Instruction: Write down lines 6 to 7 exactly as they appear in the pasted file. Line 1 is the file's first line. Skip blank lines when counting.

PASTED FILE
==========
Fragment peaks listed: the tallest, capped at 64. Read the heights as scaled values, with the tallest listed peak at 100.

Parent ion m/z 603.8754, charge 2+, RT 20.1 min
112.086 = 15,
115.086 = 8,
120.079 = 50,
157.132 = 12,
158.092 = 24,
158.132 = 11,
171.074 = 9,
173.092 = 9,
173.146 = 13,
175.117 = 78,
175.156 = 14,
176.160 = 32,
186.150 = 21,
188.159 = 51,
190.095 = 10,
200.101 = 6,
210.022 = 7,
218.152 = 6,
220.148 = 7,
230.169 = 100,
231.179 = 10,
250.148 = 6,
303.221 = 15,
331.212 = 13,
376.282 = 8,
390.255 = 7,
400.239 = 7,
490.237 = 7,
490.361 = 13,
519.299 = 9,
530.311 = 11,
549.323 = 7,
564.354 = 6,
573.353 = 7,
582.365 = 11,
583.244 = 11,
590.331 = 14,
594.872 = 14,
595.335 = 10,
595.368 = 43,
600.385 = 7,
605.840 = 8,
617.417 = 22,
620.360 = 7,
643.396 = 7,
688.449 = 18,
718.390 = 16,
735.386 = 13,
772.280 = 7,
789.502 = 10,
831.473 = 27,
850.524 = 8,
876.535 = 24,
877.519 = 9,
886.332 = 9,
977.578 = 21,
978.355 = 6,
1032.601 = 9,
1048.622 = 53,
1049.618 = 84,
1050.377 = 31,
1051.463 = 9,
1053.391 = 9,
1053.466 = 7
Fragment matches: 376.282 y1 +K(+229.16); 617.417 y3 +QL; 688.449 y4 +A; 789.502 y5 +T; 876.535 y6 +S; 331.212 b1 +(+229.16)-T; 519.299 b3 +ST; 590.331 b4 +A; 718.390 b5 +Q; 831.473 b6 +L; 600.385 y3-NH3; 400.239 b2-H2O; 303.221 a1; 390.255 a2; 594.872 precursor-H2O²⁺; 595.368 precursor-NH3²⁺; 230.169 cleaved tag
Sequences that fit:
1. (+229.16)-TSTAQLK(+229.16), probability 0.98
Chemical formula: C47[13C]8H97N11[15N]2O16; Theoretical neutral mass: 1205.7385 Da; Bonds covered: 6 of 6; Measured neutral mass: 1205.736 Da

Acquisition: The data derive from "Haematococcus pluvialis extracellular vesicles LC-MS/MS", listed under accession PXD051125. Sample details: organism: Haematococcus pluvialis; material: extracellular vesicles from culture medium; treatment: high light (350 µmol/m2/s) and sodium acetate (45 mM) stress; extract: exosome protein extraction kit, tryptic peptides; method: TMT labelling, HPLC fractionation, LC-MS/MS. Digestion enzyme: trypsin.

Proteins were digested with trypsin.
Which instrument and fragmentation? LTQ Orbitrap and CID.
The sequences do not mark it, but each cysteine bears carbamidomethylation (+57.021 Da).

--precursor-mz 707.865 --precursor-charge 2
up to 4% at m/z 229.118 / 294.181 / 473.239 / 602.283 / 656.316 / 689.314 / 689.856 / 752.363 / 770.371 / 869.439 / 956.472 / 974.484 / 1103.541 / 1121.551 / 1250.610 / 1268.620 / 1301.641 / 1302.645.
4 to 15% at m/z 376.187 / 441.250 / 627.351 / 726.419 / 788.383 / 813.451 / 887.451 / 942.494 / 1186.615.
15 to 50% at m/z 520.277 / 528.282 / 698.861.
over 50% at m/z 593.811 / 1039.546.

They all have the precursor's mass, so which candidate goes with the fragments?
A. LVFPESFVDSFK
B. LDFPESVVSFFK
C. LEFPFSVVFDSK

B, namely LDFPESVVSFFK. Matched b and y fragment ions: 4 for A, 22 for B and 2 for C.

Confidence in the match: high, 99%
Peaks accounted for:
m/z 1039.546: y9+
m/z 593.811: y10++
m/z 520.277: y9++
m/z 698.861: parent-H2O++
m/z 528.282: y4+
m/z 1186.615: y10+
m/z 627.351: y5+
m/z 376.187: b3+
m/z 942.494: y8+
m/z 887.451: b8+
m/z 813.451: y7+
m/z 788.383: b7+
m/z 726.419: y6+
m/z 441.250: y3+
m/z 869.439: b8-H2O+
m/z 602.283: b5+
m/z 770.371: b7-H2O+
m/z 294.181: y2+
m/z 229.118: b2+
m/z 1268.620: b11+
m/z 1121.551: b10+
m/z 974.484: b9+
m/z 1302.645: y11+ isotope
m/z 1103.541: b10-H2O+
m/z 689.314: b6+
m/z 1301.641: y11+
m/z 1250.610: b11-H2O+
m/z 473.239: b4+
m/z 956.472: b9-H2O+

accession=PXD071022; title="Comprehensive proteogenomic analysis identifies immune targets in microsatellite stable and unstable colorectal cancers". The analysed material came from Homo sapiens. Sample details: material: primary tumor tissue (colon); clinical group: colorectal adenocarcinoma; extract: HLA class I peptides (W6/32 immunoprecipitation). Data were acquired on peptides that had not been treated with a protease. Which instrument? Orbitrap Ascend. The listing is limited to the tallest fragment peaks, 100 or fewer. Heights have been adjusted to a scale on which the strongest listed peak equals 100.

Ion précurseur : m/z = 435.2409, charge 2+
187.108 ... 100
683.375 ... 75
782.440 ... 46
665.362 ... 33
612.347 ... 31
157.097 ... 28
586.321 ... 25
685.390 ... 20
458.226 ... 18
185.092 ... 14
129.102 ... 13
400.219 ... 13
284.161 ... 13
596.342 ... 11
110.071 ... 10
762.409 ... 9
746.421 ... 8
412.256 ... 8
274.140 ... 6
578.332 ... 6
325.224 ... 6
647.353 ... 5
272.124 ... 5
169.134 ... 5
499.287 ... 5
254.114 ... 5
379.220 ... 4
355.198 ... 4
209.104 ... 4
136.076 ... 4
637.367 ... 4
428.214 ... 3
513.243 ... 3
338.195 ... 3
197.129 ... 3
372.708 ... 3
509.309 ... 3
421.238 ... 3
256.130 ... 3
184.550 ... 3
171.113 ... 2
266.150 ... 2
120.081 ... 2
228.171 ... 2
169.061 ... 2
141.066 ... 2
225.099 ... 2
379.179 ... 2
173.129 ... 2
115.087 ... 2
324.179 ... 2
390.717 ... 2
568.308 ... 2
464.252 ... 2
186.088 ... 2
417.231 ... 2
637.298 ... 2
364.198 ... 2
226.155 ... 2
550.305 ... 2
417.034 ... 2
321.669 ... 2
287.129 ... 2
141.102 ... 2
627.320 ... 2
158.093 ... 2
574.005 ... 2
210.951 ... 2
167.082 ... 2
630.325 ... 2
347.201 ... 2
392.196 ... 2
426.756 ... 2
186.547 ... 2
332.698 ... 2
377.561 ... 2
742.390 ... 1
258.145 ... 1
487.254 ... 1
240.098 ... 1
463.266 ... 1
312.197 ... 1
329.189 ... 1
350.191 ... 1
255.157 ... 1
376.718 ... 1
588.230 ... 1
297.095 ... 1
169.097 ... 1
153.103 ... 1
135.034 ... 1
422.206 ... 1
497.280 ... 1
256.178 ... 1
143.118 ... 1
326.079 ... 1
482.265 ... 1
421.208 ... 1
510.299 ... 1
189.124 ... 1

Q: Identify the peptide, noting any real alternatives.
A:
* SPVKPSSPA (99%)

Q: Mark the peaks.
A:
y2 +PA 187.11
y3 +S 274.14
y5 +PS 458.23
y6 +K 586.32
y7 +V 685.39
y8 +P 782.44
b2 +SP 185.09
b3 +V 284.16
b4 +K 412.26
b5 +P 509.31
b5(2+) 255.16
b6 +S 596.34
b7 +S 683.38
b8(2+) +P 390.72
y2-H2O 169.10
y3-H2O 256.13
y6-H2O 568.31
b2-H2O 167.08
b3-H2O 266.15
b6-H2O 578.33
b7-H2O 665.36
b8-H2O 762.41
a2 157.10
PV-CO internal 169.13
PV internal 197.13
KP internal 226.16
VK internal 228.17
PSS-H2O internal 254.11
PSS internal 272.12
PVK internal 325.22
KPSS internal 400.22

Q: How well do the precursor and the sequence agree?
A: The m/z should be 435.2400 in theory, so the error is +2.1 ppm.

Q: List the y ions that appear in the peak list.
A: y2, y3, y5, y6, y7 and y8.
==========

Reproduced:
157.132 = 12,
158.092 = 24,